Giving my photos some new life

Giving my photos some new life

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I’ve tried to remember when I was growing up, how many pictures were on display in my home. What I recall is that we didn’t have that many. Not compared to what I saw in other people’s houses, or the fictional homes that I would see on TV. It felt like the few photos we did have on display were put there more by obligation than desire. My mom (who has passed away) would have been the one responsible for such things, and I never thought to ask her about why she did, or didn’t like hanging photos on the wall.

Now when it came to taking pictures, there was much more intention. Both my mom and dad would gather my sister and I in front of the camera for significant events and holidays. Photos that captured poses in front of the Christmas tree, the spontaneous snapshots opening birthday presents, and silly moments of our dogs doing goofy tricks or other adorable random things. I know partly why we took more photos than we framed. They were to send to my grandparents and extended family who lived in Minnesota.

As I grew up, my relationship with being photographed, and photos in general, was nuanced. As far as being photographed, I was self-conscious because of body image insecurity issues. I knew I should’t feel bad about how I looked in photos, but that didn’t mean I didn’t. I think that insecurity bled over into framing and putting photos on display. I liked the idea of having a lot of photos outlining the timeline of my life, but that didn’t mean I actually wanted to look at them every day. What was much easier for me to enjoy when it came to photos was organizing them. Because as you know, I LOVE to organize just about anything I can get my hands on.

Which is a good thing, because regardless of how I felt about photos, I own three generations of film paper memories. In addition to those I’ve taken over the past three decades or so, I also inherited all of the photos from my grandparents— most of my maternal (which were in my mother’s possession; my sister and I divided them up), and some of my paternal. I haven’t officially counted but I am sure there are at least several hundred prints, and thousands of digital images on top of that. Having them makes me both proud and sad at the same time.

Proud because I’m honored to me the keeper of such rare family keepsakes. But sad because they’ve just been sitting in a box for years, not seeing the light of day. Indeed, it has been a years long goal of mine to properly sort, scan and archive all of the photos in my possession. Time has not treated the oldest photos well. Many have faded or discolored to a point barely recognizable. I want to get them all digitized and properly stored before more are damaged as well.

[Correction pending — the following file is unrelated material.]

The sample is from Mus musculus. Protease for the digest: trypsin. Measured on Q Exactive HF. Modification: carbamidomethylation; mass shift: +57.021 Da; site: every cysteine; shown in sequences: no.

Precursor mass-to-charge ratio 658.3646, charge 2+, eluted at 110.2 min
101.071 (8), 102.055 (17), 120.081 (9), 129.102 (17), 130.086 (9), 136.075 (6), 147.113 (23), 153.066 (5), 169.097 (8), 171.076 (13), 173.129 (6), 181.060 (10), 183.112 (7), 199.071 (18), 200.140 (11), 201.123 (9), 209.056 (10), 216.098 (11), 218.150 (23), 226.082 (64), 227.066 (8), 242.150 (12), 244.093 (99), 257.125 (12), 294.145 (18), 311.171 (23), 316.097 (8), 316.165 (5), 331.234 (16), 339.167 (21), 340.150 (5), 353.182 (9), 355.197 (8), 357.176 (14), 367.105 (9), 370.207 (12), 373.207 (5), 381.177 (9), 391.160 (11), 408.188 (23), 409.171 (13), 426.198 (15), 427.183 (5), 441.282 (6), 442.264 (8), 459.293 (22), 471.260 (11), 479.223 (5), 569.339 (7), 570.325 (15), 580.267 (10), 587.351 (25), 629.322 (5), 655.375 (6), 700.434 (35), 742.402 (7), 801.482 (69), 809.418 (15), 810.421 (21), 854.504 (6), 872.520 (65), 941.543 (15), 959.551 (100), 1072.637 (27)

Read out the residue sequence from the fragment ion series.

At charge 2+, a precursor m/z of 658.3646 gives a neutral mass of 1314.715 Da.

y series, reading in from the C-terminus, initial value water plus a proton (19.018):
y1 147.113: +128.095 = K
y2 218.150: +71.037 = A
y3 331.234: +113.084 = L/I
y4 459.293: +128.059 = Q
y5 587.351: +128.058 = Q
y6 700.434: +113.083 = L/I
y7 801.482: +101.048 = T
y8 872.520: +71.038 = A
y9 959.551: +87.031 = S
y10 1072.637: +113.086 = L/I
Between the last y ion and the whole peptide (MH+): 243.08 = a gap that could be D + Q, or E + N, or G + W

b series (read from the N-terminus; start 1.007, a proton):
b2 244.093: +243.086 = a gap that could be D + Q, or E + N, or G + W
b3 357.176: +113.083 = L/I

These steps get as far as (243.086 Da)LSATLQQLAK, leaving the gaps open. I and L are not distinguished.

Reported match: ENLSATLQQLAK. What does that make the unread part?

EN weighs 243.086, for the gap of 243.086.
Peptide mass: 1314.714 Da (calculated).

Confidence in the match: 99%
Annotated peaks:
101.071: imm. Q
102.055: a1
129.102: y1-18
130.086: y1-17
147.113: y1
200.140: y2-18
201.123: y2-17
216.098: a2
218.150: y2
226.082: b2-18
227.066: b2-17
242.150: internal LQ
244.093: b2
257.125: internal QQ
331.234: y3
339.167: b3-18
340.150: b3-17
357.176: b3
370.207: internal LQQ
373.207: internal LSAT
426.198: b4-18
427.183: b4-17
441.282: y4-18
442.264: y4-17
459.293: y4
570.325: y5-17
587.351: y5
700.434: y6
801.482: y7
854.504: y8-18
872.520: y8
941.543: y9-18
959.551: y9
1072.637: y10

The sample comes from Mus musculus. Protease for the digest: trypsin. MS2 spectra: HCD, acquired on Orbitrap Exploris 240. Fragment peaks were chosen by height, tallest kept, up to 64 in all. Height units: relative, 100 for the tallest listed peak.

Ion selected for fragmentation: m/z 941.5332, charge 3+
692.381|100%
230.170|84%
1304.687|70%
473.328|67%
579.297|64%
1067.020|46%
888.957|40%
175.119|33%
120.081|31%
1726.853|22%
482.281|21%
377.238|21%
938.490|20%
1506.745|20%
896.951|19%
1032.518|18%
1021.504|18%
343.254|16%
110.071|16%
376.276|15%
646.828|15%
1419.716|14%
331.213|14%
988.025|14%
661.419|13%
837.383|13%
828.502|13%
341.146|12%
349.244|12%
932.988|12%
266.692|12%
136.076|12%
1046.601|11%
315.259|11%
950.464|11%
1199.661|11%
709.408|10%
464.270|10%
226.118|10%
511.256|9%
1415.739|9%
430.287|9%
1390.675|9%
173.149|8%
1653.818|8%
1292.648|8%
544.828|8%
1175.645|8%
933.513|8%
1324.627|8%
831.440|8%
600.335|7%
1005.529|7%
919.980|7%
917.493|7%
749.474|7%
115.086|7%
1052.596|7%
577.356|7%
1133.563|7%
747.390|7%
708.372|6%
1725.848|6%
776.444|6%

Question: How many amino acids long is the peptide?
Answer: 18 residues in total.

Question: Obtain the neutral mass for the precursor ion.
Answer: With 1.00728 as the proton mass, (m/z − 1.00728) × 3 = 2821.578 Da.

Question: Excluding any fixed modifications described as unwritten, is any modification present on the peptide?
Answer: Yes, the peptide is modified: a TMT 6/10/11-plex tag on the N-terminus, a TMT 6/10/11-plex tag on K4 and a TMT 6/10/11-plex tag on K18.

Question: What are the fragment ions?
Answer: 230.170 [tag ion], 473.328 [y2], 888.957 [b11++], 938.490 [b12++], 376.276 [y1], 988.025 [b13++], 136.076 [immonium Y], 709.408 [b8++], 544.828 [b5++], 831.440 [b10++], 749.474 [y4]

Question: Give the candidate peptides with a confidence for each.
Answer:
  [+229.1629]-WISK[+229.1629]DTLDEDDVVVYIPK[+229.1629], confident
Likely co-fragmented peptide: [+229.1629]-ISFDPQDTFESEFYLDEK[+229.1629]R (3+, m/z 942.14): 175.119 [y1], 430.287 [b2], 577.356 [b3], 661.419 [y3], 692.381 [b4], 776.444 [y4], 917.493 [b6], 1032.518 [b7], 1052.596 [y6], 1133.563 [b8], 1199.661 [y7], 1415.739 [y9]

Additionally, I have this existential philosophy about photographs. I feel like they don’t have life unless they are shared. Yes, of course they mean something to the person who is taking the picture, or the subject of it; but shouldn’t they have the chance to have meaning in their own right? Shouldn’t they be able to live a larger intention?

The reason why I said that having so many old family photos stored in boxes makes me sad is because they aren’t being allowed the opportunity to live beyond their box. When my mom died, the photos she owned would have died with her, had I not taken possession of them. And not that I am planning on going anywhere, but unless I do something with all my photos, the same will be true for me.

And that is something I will not accept. I’m not arrogant enough to think that everyone will feel the same about my photos that I do— every silly snapshot or poorly lit landscape— but I am at least going to give them the opportunity to be seen by those who want to see them.

I did some research on online photo storage sites and I settled on SmugMug. My goal is to, by the end of the year, have all of my photos scanned, properly archived, and organized in albums (both physical and digital). I’m not kidding myself on how huge this project is. But a) I’m not scared of big projects (organizing, wahoo!!) and b) as with any big project, you have to start somewhere.

So my starting somewhere is my first album of Drew and my Washington and Canada Roadtrip last summer. You can check it out here. Over time I’m going to be adding more photos. My hope is with some of the family albums, family members will contribute information about the photos. Either who is in them, or when they were taken. Another feature I like about SmugMug is you can have highly customizable privacy and security settings.

I should note that I don’t take sponsorships for things I talk about on the blog. SmugMug isn’t compensating me in anyway to write about their site. I will probably write a more full review later in the year once I have uploaded more photos, but in the short time I’ve worked with it, I’ve been pleased. Their UI is fairly intuitive and they are an established company that has been around for a long time. That doesn’t predict much in Silicon Valley, but they did acquire Flickr a few years ago, so at least they are a bigger fish.

As far as my project goes, I’m excited to see how it unfolds, and confidently optimistic that at the end of it, all of my photos will have taken on a new life of their own. A life that I hope will expand beyond the moment that was originally captured.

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